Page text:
This pretty short article will explain several ways to create a button that will replay a slide from its first frame and is functional on that slide only. The reason is that I have been asked about this use case multiple times. 

Questions

First thing to check is: does this slide have an On Enter action? The default On Enter action for a slide is 'No action'. On Enter actions are however the way to go if you want to reset a slide to its initial configuration, to clean up the 'mess' that can happen on that slide by the user or by the interactivity on that slide. On example: maybe the user has popped up objects  using a hyperlink on a word or iimage? In that case you'll need an On Enter event. The action needed for a Replay button will have to make sure to 're'- enter the slide, in order to have that On Enter action done. To better understand what I mean, I created a short example movie.

Example movie

Watch this movie, which I have been testing both for SWF (version here) and for HTML5 output. You'll see two slides:

  1. Slide 'Title': it has an On Enter action to play an audio clip.

  2. Slide 'Pills': a user variable v_counter is used (and displayed) to store the number of clicks on the 'pills'. The timeline of this slide looks like this

    Each of the pills (shape buttons) triggers a shared action, that will show a state (with explanation), increment v_counter, wait for 2 seconds before releasing the playhead.

On both slides you'll see two buttons: 'Replay1' will restart the slide from its first frame, without re-entering the slide. That means that the On Enter action is not executed again. The second button 'Replay2' will re-enter the slide. Listen and watch the difference (look at the counter on the second slide). Refresh the browser when you are ready to watch this example. Refreshing will also get you back to the start of the movie.

'Replay1' - On Enter action is not repeated

If you do not need a resetting action On Enter, a replay button can be coded very simple. If you are on the slide with the label 'Intro', this simple code will do the trick:

    Jump to slide Intro

However you'll not find the slide 'Intro' in the dropdown list for the 'Jump to' command in the Actions tab. You need to choose 'Execute Advanced Action', and create a one-line standard advanced action.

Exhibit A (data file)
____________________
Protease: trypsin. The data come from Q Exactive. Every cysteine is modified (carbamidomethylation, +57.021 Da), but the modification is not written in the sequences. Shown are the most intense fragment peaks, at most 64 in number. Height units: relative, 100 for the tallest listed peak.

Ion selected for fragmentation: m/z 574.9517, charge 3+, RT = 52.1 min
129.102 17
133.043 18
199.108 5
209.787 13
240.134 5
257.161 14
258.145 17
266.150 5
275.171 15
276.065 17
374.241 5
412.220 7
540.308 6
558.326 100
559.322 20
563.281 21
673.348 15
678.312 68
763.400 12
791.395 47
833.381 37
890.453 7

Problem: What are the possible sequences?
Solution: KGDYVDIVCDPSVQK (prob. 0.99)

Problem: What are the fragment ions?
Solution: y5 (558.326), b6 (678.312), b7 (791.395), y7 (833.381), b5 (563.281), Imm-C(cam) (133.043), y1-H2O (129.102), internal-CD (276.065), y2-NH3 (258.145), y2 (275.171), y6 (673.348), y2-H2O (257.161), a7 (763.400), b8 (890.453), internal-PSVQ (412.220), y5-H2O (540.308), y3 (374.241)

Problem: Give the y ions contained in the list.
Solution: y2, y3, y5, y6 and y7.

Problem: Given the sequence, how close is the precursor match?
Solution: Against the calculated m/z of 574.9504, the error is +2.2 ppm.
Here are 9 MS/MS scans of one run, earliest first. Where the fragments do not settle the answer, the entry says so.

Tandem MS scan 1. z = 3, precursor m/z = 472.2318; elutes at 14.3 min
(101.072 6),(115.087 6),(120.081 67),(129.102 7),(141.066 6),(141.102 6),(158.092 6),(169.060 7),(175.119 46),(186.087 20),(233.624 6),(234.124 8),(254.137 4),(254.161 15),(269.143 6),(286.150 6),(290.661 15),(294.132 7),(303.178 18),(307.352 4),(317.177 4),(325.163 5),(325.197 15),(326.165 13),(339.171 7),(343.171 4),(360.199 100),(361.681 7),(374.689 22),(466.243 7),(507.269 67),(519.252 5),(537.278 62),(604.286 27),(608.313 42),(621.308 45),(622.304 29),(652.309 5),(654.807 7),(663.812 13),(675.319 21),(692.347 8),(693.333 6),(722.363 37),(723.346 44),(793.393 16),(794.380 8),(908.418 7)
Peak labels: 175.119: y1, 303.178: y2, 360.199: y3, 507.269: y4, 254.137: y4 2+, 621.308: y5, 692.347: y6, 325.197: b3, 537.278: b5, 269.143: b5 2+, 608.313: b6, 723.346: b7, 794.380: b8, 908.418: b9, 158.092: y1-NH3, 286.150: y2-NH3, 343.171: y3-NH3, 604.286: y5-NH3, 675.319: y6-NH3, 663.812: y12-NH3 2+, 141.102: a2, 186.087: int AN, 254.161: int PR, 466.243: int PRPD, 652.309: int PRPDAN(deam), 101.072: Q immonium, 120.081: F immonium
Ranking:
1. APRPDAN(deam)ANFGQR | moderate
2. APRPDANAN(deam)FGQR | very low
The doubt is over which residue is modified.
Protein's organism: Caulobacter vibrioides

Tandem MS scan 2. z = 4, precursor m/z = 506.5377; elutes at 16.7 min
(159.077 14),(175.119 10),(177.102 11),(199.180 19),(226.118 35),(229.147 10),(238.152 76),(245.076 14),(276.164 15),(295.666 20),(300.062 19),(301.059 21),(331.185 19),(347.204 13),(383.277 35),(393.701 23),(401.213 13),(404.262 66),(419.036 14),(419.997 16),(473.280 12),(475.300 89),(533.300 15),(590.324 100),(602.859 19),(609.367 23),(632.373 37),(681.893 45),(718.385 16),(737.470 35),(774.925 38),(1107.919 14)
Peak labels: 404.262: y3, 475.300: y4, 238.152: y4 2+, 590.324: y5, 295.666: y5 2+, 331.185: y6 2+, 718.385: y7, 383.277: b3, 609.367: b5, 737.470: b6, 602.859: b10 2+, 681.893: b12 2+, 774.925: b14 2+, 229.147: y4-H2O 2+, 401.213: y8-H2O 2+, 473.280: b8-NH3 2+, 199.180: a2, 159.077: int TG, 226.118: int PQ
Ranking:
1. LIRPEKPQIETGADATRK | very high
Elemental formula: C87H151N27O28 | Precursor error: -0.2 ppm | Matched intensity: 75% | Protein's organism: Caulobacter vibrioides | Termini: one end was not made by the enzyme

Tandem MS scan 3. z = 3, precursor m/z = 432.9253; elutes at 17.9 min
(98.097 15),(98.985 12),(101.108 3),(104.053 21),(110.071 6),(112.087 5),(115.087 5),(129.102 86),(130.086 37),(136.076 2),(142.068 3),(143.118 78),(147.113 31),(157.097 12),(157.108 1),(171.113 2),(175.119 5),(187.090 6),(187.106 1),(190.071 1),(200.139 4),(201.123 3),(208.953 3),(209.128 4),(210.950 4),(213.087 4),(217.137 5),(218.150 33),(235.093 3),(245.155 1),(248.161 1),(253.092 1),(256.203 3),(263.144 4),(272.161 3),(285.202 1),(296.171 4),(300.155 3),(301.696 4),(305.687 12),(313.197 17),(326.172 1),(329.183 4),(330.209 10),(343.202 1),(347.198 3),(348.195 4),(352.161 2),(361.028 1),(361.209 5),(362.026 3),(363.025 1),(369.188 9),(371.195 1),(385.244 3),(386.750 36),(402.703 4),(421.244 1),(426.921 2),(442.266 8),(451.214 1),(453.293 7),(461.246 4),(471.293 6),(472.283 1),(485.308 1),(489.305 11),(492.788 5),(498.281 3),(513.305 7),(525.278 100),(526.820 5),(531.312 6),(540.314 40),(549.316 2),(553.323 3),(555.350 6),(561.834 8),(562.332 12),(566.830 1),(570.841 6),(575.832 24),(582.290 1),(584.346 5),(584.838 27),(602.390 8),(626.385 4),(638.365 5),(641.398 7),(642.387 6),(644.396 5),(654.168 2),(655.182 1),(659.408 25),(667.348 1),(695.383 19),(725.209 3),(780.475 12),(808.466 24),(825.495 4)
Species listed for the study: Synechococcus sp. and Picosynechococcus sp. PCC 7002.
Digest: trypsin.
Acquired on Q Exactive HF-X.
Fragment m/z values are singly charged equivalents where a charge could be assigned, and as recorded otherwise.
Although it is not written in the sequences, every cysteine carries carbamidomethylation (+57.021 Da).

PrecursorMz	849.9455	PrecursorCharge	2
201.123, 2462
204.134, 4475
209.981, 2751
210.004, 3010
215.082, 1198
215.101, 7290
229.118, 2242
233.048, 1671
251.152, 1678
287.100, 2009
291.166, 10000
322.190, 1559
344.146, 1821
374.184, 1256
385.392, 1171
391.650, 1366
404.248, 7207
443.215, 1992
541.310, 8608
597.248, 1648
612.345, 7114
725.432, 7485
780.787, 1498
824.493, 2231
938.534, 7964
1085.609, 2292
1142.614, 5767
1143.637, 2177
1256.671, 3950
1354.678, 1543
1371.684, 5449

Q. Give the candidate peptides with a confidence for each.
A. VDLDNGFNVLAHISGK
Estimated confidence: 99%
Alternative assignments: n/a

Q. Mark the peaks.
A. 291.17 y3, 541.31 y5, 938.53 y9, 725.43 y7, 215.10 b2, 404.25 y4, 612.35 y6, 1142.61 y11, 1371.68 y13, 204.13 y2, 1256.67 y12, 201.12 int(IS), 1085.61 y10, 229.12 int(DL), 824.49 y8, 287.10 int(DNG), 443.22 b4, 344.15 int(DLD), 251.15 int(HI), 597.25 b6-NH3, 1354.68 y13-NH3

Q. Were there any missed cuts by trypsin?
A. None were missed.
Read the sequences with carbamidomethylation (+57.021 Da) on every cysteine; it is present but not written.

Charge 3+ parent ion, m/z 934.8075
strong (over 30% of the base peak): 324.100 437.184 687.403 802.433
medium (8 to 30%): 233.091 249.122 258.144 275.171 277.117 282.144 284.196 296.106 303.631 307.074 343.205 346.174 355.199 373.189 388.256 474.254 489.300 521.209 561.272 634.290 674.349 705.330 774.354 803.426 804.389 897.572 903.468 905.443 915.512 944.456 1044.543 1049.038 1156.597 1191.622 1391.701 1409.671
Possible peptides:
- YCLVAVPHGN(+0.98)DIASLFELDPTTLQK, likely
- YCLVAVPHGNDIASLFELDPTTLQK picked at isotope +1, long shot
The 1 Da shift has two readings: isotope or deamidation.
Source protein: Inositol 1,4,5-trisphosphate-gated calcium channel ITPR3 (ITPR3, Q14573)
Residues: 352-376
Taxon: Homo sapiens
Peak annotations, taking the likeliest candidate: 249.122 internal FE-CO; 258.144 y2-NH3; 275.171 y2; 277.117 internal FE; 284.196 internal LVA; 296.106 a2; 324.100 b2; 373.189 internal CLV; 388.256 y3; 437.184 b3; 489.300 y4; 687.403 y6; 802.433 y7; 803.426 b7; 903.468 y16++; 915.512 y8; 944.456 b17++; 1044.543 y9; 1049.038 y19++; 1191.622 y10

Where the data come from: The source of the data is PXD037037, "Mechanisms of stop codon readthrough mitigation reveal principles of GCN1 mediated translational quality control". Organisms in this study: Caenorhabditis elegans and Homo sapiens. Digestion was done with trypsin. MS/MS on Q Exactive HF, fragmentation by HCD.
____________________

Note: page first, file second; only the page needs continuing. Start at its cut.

It is simple but I do not recommend to use this work flow. It means creating a new advanced action for each slide. A first alternative would be a shared action, defining the slide name (or number) as a parameter.

If you need this action for many, even all slides in a project, there is a much better work flow. Create this advanced action:
  
Why do you need an expression to subtract 1 from the number of the current slide, which is stored in cpInfoCurrentSlide? The index of the system variable cpInfoCurrentSlide starts by 1 That way it can be inserted on a slide indicate the slide number. Its value for slide 3 is '3'. To show the slide number you insert cpInfoCurrentSlide in a text container on the master slide or timed for the rest of the project.

The index of system variable cpCmndGotoSlide starts not by 1, but by 0 (usual in programming languares). If you want to navigate to slide 3, you have to give a value '2' to cpCmndGotoSlide.  So far the reason for that Expression in the advanced action Replay1.

This command is functional both for SWF and HTML5 output. I tested this in several browsers.

This action is triggered by both Replay1 buttons in the Example movie. The On Enter action is not executed with this Replay, which results in:
  1. For slide 'Title': the audio clip will not be heard.
  2. For slide 'Pills': the variable v_counter is not reset to 0, and will continue to increment.
Watch the variables I inserted top left of the slides: they show the current frame, and the frame number stored in the user variable v_enter.  If you wonder why the frame number never starts with 1, read the explanation under the next subject 'Replay2'.

TIP

be sure to create this action as a shared action, no need to define the system variables as parameters. Store that action with much used shared actions in a separate project. In any project you can open the Library of that project as an external Library and drag that Replay action to the library of the new project.

Replay2 - On Enter action is repeated


As explained under 'Questions', you'll have to enter the slide in this case, not just jump to the first frame as was done with the Expression in the scenario for 'Replay1'.